[CAIRO] Egypt's government has increased science funding by almost a third this year, and has promised up to 50,000 new jobs in industry for young researchers, mainly to help with practical projects in the private sector.
The country's cabinet approved a budget for the 2011/12 financial year last week (1 June) that increases science research spending to US$90.5 million, from US$66.5 million last year.
The money will be shared between research centres, the Academy of Scientific Research and Technology (ASRT) and the Ministry of Scientific Research, Maged El-Sherbiny, president of the ASRT and the assistant minister of scientific research, told SciDev.Net. He added the academy's budget will increase from US$2.5 million to US$13 million.
Part of the money will be spent on linking up with the industrial sector to recruit 40,000–50,000 researchers to work at universities, research institutions and private companies on research that can help develop solutions to practical problems. The government has asked ASRT to allocate the young researchers and recent graduates to appropriate research fields within the industry by the end of the year.
ASRT is now receiving applications from scientists and industries to determine research needs before committing an exact sum and setting a precise number of new jobs needed.
The former government, overthrown after Egypt's uprising earlier this year (25 January), did not prioritise scientific research, so links between science and industry were only marginal, said El-Sherbiny, adding that the new government aims to make science and research a cornerstone of developing the new Egypt.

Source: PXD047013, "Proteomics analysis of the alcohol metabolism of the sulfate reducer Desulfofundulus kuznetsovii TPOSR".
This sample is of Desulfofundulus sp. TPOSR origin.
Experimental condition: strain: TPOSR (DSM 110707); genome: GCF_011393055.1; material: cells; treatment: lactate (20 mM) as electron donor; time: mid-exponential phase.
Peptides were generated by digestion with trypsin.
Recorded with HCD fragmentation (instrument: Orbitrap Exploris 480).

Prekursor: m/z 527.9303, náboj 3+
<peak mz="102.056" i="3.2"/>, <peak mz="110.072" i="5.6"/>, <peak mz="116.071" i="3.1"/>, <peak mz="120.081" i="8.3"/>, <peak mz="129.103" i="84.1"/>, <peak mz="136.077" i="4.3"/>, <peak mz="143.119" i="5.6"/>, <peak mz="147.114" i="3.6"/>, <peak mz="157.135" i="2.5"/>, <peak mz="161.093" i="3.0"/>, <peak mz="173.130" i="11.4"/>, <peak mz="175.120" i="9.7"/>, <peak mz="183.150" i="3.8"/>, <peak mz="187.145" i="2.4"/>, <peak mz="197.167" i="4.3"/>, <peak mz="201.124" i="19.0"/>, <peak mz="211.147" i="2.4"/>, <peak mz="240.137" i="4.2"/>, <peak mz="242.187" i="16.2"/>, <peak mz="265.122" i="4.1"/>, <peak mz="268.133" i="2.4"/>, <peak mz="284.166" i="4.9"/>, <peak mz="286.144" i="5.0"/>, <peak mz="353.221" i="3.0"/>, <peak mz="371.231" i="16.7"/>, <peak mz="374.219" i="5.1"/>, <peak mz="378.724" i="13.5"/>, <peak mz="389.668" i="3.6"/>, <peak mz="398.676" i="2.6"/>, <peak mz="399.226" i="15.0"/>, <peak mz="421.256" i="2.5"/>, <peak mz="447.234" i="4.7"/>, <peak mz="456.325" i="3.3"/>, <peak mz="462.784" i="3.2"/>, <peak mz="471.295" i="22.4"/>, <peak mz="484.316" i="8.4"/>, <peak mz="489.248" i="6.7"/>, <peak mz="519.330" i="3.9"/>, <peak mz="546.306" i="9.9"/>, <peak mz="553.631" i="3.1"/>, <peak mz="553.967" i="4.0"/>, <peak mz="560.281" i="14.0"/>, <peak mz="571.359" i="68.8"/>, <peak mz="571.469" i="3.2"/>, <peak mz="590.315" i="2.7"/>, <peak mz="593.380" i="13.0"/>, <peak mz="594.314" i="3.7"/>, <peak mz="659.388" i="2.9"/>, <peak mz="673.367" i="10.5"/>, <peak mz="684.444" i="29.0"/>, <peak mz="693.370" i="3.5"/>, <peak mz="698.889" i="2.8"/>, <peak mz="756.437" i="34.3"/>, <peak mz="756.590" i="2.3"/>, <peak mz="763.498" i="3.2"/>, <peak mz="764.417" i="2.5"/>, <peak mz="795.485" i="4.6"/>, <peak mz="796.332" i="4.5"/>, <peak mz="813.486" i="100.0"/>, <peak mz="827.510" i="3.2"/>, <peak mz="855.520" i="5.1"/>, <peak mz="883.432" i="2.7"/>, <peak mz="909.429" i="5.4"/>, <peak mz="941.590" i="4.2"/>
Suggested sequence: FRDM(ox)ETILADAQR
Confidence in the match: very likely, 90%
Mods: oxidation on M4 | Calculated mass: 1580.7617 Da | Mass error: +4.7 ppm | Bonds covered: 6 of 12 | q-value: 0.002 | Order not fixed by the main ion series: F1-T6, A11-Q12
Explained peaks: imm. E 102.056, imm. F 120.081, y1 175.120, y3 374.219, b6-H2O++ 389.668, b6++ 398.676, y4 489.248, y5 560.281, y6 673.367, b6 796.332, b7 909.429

Ali Hebeish, president of the Egyptian Syndicate of Scientific Professions — a professional organisation for Egyptian scientists — welcomed the increase in the science research budget. "The government [has] succeeded in transferring its statements about new science policies since the uprising to real deeds," he said.
Hebeish toldSciDev.Net that "linking scientific research with industry's needs is a good step that will help in funding research and broaden the researchers' base, without putting burdens on the governmental budget".
Azza Serri Eldin, a researcher at the National Research Center (NRC) said: "Funds were always the main hurdle that the accomplishment of our research projects faced, as sometimes we had to pay some of our research expenses to finish them."
But Shehata Smeda, former chair of the Egyptian Chamber of Textile Industries at the Federation of Egyptian Industries, warned that the project should have continuous support from the government to succeed in the long run.
And, although this increase in funding from around 0.23 to 0.3 per cent of gross domestic product (GDP) represents an important leap forward for scientific research in Egypt, El-Sherbiny said it was still not enough.
"Spending on scientific research should be about two per cent of the Egyptian GDP — it is not acceptable to keep it at just 0.3 per cent if Egypt is planning to rely on science and research as the locomotive of development," he said.